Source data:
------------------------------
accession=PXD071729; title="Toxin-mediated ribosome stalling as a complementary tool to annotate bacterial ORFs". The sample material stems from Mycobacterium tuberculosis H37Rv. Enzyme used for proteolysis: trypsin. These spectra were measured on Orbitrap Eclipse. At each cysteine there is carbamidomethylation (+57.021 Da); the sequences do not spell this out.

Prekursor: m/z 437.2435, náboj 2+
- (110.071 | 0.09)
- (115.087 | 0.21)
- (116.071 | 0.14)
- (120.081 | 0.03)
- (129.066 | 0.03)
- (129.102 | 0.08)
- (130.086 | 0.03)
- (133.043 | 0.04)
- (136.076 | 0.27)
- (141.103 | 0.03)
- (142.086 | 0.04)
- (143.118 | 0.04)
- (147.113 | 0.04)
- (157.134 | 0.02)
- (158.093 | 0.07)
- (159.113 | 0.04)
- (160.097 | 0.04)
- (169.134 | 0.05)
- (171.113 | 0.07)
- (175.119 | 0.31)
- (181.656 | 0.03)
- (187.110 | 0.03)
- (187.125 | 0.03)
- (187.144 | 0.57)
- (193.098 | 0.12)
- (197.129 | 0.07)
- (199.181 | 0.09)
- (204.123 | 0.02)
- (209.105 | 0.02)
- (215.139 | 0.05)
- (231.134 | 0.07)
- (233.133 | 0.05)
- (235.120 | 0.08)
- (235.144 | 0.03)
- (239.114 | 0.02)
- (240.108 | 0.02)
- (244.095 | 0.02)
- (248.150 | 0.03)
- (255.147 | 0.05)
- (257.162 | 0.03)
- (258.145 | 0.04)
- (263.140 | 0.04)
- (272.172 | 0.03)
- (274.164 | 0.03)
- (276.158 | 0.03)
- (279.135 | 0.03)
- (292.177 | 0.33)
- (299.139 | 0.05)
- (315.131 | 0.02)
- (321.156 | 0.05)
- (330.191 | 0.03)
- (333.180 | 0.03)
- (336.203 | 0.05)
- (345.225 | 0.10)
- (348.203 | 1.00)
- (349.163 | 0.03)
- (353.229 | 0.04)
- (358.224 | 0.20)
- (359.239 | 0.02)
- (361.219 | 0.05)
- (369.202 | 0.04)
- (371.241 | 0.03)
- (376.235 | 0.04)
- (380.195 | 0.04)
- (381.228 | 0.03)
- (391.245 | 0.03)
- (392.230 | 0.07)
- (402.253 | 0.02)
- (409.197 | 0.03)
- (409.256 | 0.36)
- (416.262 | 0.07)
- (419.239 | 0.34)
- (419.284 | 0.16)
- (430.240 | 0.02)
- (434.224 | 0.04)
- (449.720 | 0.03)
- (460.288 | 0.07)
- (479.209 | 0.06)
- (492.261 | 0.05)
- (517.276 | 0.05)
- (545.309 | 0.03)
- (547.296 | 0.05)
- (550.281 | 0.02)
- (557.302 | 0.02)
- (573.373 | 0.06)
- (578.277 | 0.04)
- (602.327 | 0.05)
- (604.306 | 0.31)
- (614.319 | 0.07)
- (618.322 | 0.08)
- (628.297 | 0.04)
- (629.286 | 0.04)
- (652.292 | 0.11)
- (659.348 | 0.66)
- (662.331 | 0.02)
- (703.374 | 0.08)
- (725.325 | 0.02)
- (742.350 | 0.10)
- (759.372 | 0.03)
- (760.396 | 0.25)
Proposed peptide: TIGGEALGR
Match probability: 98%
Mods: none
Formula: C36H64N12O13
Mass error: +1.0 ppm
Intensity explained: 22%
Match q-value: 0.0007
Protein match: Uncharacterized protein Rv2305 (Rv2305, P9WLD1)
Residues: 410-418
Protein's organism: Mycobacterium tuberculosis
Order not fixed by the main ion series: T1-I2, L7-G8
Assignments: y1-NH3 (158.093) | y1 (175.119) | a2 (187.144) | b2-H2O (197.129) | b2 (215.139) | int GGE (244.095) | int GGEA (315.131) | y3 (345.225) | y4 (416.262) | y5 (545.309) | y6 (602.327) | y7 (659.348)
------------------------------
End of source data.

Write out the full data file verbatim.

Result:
accession=PXD071729; title="Toxin-mediated ribosome stalling as a complementary tool to annotate bacterial ORFs". The sample material stems from Mycobacterium tuberculosis H37Rv. Enzyme used for proteolysis: trypsin. These spectra were measured on Orbitrap Eclipse. At each cysteine there is carbamidomethylation (+57.021 Da); the sequences do not spell this out.

Prekursor: m/z 437.2435, náboj 2+
- (110.071 | 0.09)
- (115.087 | 0.21)
- (116.071 | 0.14)
- (120.081 | 0.03)
- (129.066 | 0.03)
- (129.102 | 0.08)
- (130.086 | 0.03)
- (133.043 | 0.04)
- (136.076 | 0.27)
- (141.103 | 0.03)
- (142.086 | 0.04)
- (143.118 | 0.04)
- (147.113 | 0.04)
- (157.134 | 0.02)
- (158.093 | 0.07)
- (159.113 | 0.04)
- (160.097 | 0.04)
- (169.134 | 0.05)
- (171.113 | 0.07)
- (175.119 | 0.31)
- (181.656 | 0.03)
- (187.110 | 0.03)
- (187.125 | 0.03)
- (187.144 | 0.57)
- (193.098 | 0.12)
- (197.129 | 0.07)
- (199.181 | 0.09)
- (204.123 | 0.02)
- (209.105 | 0.02)
- (215.139 | 0.05)
- (231.134 | 0.07)
- (233.133 | 0.05)
- (235.120 | 0.08)
- (235.144 | 0.03)
- (239.114 | 0.02)
- (240.108 | 0.02)
- (244.095 | 0.02)
- (248.150 | 0.03)
- (255.147 | 0.05)
- (257.162 | 0.03)
- (258.145 | 0.04)
- (263.140 | 0.04)
- (272.172 | 0.03)
- (274.164 | 0.03)
- (276.158 | 0.03)
- (279.135 | 0.03)
- (292.177 | 0.33)
- (299.139 | 0.05)
- (315.131 | 0.02)
- (321.156 | 0.05)
- (330.191 | 0.03)
- (333.180 | 0.03)
- (336.203 | 0.05)
- (345.225 | 0.10)
- (348.203 | 1.00)
- (349.163 | 0.03)
- (353.229 | 0.04)
- (358.224 | 0.20)
- (359.239 | 0.02)
- (361.219 | 0.05)
- (369.202 | 0.04)
- (371.241 | 0.03)
- (376.235 | 0.04)
- (380.195 | 0.04)
- (381.228 | 0.03)
- (391.245 | 0.03)
- (392.230 | 0.07)
- (402.253 | 0.02)
- (409.197 | 0.03)
- (409.256 | 0.36)
- (416.262 | 0.07)
- (419.239 | 0.34)
- (419.284 | 0.16)
- (430.240 | 0.02)
- (434.224 | 0.04)
- (449.720 | 0.03)
- (460.288 | 0.07)
- (479.209 | 0.06)
- (492.261 | 0.05)
- (517.276 | 0.05)
- (545.309 | 0.03)
- (547.296 | 0.05)
- (550.281 | 0.02)
- (557.302 | 0.02)
- (573.373 | 0.06)
- (578.277 | 0.04)
- (602.327 | 0.05)
- (604.306 | 0.31)
- (614.319 | 0.07)
- (618.322 | 0.08)
- (628.297 | 0.04)
- (629.286 | 0.04)
- (652.292 | 0.11)
- (659.348 | 0.66)
- (662.331 | 0.02)
- (703.374 | 0.08)
- (725.325 | 0.02)
- (742.350 | 0.10)
- (759.372 | 0.03)
- (760.396 | 0.25)
Proposed peptide: TIGGEALGR
Match probability: 98%
Mods: none
Formula: C36H64N12O13
Mass error: +1.0 ppm
Intensity explained: 22%
Match q-value: 0.0007
Protein match: Uncharacterized protein Rv2305 (Rv2305, P9WLD1)
Residues: 410-418
Protein's organism: Mycobacterium tuberculosis
Order not fixed by the main ion series: T1-I2, L7-G8
Assignments: y1-NH3 (158.093) | y1 (175.119) | a2 (187.144) | b2-H2O (197.129) | b2 (215.139) | int GGE (244.095) | int GGEA (315.131) | y3 (345.225) | y4 (416.262) | y5 (545.309) | y6 (602.327) | y7 (659.348)